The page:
Royal Air Force veterans and family members, ages 16-64, are receiving help to fight anxiety and depression, thanks to a new partnership between Anxiety UK and the Royal Air Force Benevolent Fund…

According to a recent report[1] published by the RAF Benevolent Fund, 11 per cent of working age RAF veterans reported feeling depressed. More broadly, 14 per cent of working age RAF veterans reported experiencing psychological difficulties in a one year period.

The RAF Benevolent Fund, the RAF’s leading welfare charity, is partnering with Anxiety UK to provide specialised support for veterans and their family members, age 16-64, who are experiencing a number of psychological troubles including depression, anxiety, low mood, panic attacks, stress, low self-esteem, or low confidence.

Through this partnership, Anxiety UK will provide those who have served in the RAF and their families, of working age, with a variety of services and resources including:

  • A dedicated helpline and email services to provide emotional support
  • Self-help materials and annual membership to Anxiety UK
  • Free counselling sessions for those experiencing anxiety and/or depression and meeting eligibility criteria

Those in need of support should call 0844 334 1550[2] or email[email protected]

Anxiety UK’s Chief Executive Nicky Lidbetter said: “We’re extremely pleased to announce this new partnership with the RAF Benevolent Fund and to be able to support their beneficiaries by providing timely assistance and interventions for those affected by anxiety and anxiety based depression.”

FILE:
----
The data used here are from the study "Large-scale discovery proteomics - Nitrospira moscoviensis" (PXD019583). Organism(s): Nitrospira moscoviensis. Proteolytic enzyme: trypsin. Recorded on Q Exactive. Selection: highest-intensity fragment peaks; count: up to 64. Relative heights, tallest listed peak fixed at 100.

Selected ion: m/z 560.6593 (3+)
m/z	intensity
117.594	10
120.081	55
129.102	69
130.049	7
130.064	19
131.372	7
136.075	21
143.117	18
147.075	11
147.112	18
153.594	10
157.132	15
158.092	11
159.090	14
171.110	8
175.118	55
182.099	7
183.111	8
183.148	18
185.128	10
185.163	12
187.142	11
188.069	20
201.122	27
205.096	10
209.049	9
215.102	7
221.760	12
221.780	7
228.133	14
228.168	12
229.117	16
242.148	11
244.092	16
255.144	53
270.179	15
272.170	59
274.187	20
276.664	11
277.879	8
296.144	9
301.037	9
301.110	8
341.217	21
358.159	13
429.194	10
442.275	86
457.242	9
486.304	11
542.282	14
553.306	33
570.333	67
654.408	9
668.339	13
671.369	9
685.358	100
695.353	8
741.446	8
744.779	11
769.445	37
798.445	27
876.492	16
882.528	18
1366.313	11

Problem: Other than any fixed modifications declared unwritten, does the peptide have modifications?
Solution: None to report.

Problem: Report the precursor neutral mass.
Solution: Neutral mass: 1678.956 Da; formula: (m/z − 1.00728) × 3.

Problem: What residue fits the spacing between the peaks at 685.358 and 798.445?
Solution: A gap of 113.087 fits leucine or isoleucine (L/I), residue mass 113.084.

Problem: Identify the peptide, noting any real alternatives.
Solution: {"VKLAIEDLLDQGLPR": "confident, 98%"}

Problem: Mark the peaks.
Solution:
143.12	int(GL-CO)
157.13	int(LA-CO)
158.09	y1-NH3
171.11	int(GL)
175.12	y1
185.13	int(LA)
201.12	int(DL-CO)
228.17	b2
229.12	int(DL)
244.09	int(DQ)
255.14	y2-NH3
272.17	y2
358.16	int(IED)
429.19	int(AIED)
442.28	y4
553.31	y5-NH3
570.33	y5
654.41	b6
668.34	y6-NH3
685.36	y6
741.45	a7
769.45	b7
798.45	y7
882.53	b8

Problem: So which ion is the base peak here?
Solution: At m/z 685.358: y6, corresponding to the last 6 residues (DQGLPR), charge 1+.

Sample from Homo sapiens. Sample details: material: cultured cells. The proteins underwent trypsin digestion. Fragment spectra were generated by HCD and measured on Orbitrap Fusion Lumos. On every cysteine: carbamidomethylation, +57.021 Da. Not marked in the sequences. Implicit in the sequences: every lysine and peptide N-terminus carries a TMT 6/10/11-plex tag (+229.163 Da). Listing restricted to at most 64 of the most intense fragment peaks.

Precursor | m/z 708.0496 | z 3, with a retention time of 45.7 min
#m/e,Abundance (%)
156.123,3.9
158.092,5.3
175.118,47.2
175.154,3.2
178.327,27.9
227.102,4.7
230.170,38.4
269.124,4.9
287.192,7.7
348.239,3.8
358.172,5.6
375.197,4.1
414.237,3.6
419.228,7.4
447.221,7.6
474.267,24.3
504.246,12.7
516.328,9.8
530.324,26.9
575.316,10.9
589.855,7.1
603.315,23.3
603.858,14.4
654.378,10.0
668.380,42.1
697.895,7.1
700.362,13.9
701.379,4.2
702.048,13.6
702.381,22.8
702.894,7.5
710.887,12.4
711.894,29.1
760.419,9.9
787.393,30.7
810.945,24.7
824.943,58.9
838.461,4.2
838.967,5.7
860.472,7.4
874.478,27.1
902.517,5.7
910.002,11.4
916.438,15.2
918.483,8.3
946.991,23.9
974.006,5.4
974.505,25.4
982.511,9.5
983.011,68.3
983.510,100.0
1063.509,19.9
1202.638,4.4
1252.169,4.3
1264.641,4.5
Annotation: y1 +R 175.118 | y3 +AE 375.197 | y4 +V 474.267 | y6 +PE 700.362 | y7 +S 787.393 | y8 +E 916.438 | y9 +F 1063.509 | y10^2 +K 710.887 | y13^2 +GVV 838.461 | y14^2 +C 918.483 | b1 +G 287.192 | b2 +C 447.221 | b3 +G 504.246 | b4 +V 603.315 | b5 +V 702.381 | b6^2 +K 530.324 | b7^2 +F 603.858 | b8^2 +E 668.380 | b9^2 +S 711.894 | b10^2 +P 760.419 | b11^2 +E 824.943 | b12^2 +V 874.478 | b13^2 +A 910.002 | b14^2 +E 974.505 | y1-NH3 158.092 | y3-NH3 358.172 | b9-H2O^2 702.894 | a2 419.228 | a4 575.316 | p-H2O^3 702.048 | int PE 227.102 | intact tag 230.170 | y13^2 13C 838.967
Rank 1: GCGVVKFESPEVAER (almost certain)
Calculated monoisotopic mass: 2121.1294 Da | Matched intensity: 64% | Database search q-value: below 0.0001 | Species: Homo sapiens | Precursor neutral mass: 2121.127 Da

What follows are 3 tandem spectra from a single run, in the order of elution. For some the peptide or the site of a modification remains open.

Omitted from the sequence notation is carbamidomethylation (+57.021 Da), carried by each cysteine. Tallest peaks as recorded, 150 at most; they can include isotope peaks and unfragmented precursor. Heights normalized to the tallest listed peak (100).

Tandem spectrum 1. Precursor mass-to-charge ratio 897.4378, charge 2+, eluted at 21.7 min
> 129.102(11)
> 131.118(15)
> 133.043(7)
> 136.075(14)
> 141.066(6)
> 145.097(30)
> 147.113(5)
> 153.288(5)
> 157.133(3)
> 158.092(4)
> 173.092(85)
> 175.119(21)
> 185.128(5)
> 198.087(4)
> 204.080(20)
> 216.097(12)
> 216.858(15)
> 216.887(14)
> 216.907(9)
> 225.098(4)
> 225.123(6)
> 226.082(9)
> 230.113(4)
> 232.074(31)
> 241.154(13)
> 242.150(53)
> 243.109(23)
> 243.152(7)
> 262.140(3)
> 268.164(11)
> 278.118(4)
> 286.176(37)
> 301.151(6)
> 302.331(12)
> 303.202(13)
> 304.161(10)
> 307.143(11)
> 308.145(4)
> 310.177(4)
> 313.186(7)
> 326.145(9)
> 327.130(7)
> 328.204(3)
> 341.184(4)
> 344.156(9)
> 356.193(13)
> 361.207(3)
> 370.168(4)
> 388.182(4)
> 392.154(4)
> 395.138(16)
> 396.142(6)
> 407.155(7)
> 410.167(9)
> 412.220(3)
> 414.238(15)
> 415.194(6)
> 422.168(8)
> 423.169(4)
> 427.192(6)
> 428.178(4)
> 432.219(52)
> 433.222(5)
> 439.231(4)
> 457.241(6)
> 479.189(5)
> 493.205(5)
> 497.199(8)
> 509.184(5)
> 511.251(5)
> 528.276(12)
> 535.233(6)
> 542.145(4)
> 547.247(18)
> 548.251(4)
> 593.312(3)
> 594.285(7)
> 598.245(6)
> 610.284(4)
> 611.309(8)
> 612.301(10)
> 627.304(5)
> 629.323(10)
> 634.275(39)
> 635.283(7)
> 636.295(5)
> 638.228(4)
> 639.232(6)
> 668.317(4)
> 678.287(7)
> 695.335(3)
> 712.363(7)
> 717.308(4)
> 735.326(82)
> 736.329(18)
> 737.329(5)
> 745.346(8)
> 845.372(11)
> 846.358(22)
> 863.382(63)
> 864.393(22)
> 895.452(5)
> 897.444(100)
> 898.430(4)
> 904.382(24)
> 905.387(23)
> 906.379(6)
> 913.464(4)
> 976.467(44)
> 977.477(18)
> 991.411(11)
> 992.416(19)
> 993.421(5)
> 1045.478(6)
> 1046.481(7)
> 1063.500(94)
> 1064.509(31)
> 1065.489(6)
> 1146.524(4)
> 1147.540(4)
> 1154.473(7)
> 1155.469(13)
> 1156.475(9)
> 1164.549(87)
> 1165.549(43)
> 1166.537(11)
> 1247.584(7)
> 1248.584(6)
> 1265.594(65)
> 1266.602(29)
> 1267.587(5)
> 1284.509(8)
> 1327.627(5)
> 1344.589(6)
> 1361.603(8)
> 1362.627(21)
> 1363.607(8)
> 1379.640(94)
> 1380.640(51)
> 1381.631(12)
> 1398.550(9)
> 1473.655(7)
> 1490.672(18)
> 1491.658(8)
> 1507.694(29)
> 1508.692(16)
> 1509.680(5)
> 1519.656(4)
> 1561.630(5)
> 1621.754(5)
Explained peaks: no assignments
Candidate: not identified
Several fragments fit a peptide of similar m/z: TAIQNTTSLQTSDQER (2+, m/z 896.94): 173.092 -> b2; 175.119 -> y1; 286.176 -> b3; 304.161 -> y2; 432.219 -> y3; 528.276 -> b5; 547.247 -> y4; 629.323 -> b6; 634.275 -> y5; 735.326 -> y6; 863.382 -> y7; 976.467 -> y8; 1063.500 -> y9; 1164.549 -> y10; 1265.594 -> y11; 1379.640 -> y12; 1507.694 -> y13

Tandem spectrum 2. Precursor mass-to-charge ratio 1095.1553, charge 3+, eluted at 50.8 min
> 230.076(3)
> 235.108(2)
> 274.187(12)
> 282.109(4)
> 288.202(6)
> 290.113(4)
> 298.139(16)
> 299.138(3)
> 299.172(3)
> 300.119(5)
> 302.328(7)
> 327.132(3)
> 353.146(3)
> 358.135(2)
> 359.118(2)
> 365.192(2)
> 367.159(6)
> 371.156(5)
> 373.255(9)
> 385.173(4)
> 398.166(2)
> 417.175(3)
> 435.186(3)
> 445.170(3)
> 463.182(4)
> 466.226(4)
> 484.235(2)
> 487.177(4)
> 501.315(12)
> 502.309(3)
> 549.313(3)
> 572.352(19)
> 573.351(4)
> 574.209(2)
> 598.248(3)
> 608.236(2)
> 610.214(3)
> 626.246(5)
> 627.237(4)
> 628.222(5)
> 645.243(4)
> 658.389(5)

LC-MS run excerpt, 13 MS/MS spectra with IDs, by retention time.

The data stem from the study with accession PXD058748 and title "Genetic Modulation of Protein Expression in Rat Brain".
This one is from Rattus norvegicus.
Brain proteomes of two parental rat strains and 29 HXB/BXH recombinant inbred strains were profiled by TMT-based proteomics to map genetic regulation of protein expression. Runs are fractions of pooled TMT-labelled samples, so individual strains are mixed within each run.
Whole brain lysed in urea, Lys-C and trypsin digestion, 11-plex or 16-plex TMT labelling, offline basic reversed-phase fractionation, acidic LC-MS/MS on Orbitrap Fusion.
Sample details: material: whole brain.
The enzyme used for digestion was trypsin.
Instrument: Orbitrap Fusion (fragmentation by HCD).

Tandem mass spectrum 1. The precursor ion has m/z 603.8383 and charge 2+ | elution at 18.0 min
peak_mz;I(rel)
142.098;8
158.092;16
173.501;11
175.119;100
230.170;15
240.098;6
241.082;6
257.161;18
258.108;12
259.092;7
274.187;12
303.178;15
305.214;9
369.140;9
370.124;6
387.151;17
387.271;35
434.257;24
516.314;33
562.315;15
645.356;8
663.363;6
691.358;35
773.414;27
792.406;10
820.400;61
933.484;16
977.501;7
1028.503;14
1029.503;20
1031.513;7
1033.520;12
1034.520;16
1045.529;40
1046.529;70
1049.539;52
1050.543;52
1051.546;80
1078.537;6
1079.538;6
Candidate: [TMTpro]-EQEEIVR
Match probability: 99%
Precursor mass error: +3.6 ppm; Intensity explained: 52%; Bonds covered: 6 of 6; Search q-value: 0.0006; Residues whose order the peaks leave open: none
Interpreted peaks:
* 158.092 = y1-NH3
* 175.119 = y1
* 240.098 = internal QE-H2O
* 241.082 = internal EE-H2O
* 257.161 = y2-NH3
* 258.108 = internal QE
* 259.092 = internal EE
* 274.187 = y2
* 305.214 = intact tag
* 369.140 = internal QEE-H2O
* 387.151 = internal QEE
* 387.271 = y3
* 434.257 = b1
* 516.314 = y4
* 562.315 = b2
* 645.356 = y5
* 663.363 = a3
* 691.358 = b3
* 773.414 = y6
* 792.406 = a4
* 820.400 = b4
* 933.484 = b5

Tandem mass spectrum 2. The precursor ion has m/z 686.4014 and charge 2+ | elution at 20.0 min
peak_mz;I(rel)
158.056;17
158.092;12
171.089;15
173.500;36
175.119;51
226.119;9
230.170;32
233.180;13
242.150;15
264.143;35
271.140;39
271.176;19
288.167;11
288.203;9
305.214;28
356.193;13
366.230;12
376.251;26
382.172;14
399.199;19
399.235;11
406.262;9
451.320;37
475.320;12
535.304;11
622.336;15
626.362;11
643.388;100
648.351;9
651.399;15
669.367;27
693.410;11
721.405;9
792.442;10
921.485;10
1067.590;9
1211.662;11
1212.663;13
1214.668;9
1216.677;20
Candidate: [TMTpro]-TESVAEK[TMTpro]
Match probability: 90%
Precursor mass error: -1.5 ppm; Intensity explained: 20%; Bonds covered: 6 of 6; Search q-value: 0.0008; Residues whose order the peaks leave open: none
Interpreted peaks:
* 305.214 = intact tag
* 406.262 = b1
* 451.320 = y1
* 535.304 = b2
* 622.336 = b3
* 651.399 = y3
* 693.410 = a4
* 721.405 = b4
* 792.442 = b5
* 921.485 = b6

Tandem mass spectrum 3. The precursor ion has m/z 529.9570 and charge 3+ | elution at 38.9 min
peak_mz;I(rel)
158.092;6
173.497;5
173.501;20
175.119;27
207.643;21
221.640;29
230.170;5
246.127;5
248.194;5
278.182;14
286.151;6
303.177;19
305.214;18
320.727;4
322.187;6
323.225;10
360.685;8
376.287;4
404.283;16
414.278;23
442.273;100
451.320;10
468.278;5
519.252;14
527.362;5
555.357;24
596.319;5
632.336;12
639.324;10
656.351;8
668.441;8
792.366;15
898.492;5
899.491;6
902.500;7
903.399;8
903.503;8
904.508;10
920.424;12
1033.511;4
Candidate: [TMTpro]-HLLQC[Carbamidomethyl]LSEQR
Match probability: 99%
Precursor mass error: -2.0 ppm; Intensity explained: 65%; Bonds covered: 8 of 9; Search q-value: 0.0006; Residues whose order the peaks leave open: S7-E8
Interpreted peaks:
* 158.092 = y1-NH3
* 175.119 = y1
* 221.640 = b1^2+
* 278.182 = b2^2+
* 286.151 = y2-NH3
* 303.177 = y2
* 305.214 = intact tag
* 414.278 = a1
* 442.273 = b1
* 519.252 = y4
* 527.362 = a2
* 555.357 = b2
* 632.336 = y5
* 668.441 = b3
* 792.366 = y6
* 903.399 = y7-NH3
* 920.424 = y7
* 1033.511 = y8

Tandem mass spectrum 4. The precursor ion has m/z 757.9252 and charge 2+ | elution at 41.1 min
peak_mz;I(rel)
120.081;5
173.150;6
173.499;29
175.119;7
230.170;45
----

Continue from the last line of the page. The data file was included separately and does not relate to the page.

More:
Former C-130 Hercules pilot Martin Oxborrow’s RAF career came to an end when he suffered from severe anxiety and panic attacks which manifested itself in a fear of heights and flying. Martin, now 63, eventually sought help for his mental illness and is urging others in the RAF family to speak up and do the same.

“Obviously having a fear of heights and panic attacks was a real problem for a Hercules pilot!” says Martin. “At first I tried to carry on flying but I was completely stressed out and it started to affect my abilities. I was offered a lot of support from the RAF but it was hard to admit something was wrong. I knew I couldn’t carry on in my RAF career – which was devastating as it’s all I’d ever wanted to do – and I was eventually discharged.

“I think this partnership with Anxiety UK is so important. I would urge anybody who has even the slightest inkling that something is wrong to use this service and get the help they need. Talk to someone, find treatment and keep fighting.”

Air Commodore Paul Hughesdon, Director of Welfare & Policy for the RAF Benevolent Fund, added: “The RAF Benevolent Fund is delighted to be working with Anxiety UK to address a clear need within the RAF Family. There’s no need for people to fear asking for help or trying to cope on their own. The services we’re providing in partnership with Anxiety UK really can make an incredible difference to those in need.”

At present, anxiety affects 15 per cent of the UK population, with 1 in 10 adults experiencing a disabling anxiety disorder at some point in their life[3]. While 2.6% of the population experience depression and 4.7% have anxiety problems, as many as 9.7% suffer mixed depression and anxiety, making it the most prevalent mental health problem in the population as a whole.[4]

[1] Meeting the Needs of the RAF Family, 2015

[2] Telephone support available Monday to Friday, 9:30am to 5:30pm. Call charges will apply.

[3] Ehlers, A. ‘Anxiety disorders: Challenging negative thinking.’ Quoted in the Wellcome Trust Reviews, 1997

[4]www.mentalhealth.org.uk/help-information/mental-health-statistics/anxiety-statistics/